Using Fixed Income Annuities to Build Your Income Portfolio Ladder introduced two types of fixed income annuities: single premium immediate annuities, or “SPIAs,” and deferred income annuities, or “DIAs.” As stated in that blog post, while the use of SPIAs is widespread, DIAs are currently offered by only a handful of life insurance companies.
SPIAs and DIAs come in two flavors insofar as the length of time that life insurance companies are on the hook for making payments to you: life annuities and period certain annuities. While SPIAs have traditionally been favored over DIAs, life annuity payment modes have generally been chosen over period certain annuities. This is understandable since most people don’t want to run out of money, with married couples preferring income to last for the remainder of both individuals’ lifetimes.
A life, or joint life, payout, can be a great choice in certain situations, however, if your goal is to create a retirement income plan that provides for different and distinct income streams to match your expense needs associated with different stages of your retirement years, it probably won’t be the best solution. Also, a lifetime payout, due to the open-ended nature of the number of payments, is the most expensive annuitization choice. Finally, unless you purchase an appropriate amount of life insurance in conjunction with the commencement of lifetime annuitization of a fixed annuity, you could potentially lose your entire investment after receiving just one annuity payment.
Let’s take a look at the last situation first since it is potentially the most devastating. Suppose that you are 65 and the value of your fixed income annuity is $250,000 when you decide to annuitize it, choosing a life annuity payment option resulting in a $1,400 per month payment to you for the rest of your life. This seems like a good deal to you since you will be receiving $16,800 a year, or 6.7% of the current value of your investment each year for the rest of your life. After receiving your first electronic deposit (whatever happened to checks?) for $1,400, you die in a car accident. Guess what? Game over. Life insurance company passes go and retains $248,600 ($250,000 – $1,400). Your beneficiaries receive nothing.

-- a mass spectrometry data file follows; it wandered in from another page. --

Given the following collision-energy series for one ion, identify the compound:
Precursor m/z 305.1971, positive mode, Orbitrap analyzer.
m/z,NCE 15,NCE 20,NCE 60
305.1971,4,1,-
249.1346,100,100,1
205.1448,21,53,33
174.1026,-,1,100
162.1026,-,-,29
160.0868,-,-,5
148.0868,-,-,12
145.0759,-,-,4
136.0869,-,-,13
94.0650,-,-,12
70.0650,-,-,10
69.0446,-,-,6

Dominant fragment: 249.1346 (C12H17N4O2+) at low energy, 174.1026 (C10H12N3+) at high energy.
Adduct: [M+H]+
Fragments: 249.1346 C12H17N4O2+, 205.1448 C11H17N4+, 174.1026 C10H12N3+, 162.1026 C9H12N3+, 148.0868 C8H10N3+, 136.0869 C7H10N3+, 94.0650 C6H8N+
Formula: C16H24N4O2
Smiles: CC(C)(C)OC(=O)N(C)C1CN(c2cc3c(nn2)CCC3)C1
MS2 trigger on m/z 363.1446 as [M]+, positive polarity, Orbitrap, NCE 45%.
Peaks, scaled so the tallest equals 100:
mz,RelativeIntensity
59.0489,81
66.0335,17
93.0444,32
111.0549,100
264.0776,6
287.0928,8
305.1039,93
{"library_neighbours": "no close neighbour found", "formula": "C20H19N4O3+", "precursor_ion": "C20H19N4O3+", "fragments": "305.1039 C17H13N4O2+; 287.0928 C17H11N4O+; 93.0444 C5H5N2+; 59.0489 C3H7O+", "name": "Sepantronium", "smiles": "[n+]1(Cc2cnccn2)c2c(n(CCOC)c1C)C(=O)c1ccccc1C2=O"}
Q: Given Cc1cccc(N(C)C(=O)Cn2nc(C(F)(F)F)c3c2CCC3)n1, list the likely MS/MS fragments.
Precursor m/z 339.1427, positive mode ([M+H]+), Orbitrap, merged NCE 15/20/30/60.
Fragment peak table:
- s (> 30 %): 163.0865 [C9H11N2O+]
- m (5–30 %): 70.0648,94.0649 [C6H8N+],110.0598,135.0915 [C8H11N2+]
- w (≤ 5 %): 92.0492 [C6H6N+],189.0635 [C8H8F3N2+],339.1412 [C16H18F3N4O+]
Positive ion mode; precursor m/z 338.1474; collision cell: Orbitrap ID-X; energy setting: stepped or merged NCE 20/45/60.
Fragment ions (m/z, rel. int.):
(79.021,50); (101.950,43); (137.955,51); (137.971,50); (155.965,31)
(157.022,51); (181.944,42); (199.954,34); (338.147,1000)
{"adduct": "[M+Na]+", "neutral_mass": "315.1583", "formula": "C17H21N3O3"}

The previous example, while it’s certainly possible, is not your typical scenario. What’s more likely to occur is that you will live for a longer period of time, say ten, twenty, or even thirty years, receiving $1,400 each and every month. While it may not end up being such a great deal if you live to 75 since you will receive a total of $168,000, or $82,000 less than the value of your investment of $250,000 when you began receiving payments, if you live twenty or thirty years, you will receive payments totaling $336,000 or $504,000, respectively.
While you may receive payments under a life payout option for an extended period of time that may meet your needs when you retire, this generally won’t be the case after five or ten years due to inflation. Assuming 3% inflation, your $1,400 per month payment will be worth $1,045 in ten years, $775 in twenty years, and $580 in thirty years. Unless your retirement income plan includes another source of income kicking in ten years into your retirement, e.g., a deferred income annuity, or DIA, you may be forced to adjust your lifestyle and/or sell your house in order to cover your expenses.
Finally, when deciding between different payment options, always keep in mind that a lifetime payout is always going to be the most expensive way to go. When you choose this option, and assuming that you are 65 when you begin receiving payments, keep in mind that the life insurance company is potentially liable for making payments for 30, 40, or more years. Due to the open-ended nature of the number of payments combined with increasing life expectancies, the monthly payment that you will receive by choosing a life, or joint life payout, will usually be much less than if you choose a term certain, e.g., twenty years, payout.